Monday, August 21, 2006

Swimming In Stupidity

I live in NW Charlotte County, FL, about 1/2 mile from the Sarasota County line. That marks the end of Congressman Mark Foley's turf and the beginning of the 13th Congressional District being vacated by the witch known as Katharine Harris. For my neighbors 2 streets down in the city of North Port, I can think of several reasons not to vote for candidate Tramm Hudson for this solidly Republican seat in the September 5th Florida primary: Hudson is the "big money" guy in the race, he's slung a lot of mud against fellow candidates, and as the outgoing head of the Sarasota GOP he's linked closely to Harris.

That Mr. Hudson is racist is certainly not a reason. The campaign recently made national news when RedState broke this story and posted the accompanying video of Tramm's words during a recent speech.

In 1984 we were in Panama. Our unit was doing a two-week training down there. I commanded an infantry company and we were practicing crossing a river. You know, an infantry company has 140 some-odd soldiers. A large number were black. I grew up in Alabama and I understand and I know this from my own experiences that blacks aren’t the best swimmers or may not even know how to swim. But we were crossing this and wanted to make sure every soldier could swim and if they couldn’t we’d get them across the river.

We had the line across the river and we were making our passage way and one of the black soldiers with his ruck-sack on his back, his weapon and fell from the line and he let go. Sunk down to the bottom of the river. And I’ve got to tell you, it took my breath away. Two of the sergeants manning the boats immediately jumped into the river and pulled that soldier out form below. They gave him mouth-to-mouth resuscitations and we called in a medivac helicopter to take him to the hospital. That soldier could have died. I believe it was divine intervention.

So what does one make of Hudson's story from his Army days? I suppose he hoped to convey his belief that faith has a strong role in the lives of our servicemen. Like any good commander, he was naturally concerned about the safety of his men during tough training in Panama. Hudson appears to be genuinely giddy that a fellow soldier who came so close to death miraculously was saved.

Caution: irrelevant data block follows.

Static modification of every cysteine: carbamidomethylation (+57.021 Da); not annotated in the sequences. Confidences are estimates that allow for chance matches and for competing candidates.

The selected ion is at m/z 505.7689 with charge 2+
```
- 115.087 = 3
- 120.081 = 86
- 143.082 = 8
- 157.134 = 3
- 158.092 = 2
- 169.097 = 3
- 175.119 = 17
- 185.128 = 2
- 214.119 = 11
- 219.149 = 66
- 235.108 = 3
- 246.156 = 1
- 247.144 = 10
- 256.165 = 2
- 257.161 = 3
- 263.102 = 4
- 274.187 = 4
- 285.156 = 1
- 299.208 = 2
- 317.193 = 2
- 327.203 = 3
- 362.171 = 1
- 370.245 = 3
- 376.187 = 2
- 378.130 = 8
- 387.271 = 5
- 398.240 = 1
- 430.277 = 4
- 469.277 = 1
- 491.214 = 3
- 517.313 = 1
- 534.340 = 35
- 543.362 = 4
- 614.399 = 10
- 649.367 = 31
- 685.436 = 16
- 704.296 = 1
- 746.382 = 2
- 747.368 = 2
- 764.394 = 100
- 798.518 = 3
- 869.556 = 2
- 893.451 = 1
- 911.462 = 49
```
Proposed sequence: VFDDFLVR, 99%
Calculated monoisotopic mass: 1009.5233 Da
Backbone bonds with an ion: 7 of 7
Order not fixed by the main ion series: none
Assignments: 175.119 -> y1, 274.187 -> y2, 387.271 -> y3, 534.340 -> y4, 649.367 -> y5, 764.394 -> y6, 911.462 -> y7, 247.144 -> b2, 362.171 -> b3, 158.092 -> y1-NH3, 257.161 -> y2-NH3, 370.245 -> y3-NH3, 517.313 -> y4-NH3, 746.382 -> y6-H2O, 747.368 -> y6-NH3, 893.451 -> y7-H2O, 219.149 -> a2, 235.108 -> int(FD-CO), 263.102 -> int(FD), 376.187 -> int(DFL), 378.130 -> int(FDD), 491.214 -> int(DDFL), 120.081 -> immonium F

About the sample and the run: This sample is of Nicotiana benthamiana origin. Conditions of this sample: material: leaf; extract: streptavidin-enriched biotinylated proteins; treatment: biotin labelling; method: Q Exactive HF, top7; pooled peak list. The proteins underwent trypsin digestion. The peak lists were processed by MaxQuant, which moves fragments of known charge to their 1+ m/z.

But guess what? Those same words make Tramm Hudson a racist in our ridiculously PC society because he generalized (correctly) that many blacks don't swim well or can't swim at all. After the story broke, Hudson quickly issued a strong apology. He expressed his regret for hurting so many people's feelings. Too bad. Another Al Campanis. It may have been political death, but oh-the-respect I would've gained for Tramm if he stood firm and defended his harmless words.

Never mind that a New York Times article from June 19 2006 stated "black children drown at rates up to five times higher than white children" and "62 percent of the African-Americans surveyed [by the CDC] said that they had limited swimming skills." The NY Times isn't racist, it's liberal and may make the same generalization free of any fallout. Just like when Bill Cosby or Jesse Jackson preach about the breakdown of the black family in the inner city. It's ok because of the color of their skin. Never mind that they live in luxury in the wealthy surburbs of LA and Chicago, of which I and my low-income white family could only dream.

No, Hudson's a Republican. Even worse, Tramm's originally from Alabama. You know he better keep his mouth shut if he wants to get to Congress. White Men Can't Jump....but don't you say anything about a black man not swimming!

Statistics aren't racist, people. They used to be truths, that is until the civil rights, equal rights, human rights, and every other rights movement decided to rewrite the meaning of a good chunk of the English dictionary. That's not to say these movements didn't also achieve noble things, but just like Martin Luther King himself, they're far from the picture of perfection that liberals make them appear to be. I admit, treating an individual like a statistic is not always the best thing to do. But that doesn't make it racist. In fact, in this case it probably saved a man's life. Airport security, anyone?

What is worse in today's world: that soldier dying or having to admit that sometimes unfavorable racial stereotypes are true?

Yeah, I took some "white guy" comments over the years playing pick-up basketball in Atlanta's urban East Point and College Park neighborhods. And guess what? I loved it. Especially after nailing an open look on a backdoor cut to the hoop. But I still couldn't jump!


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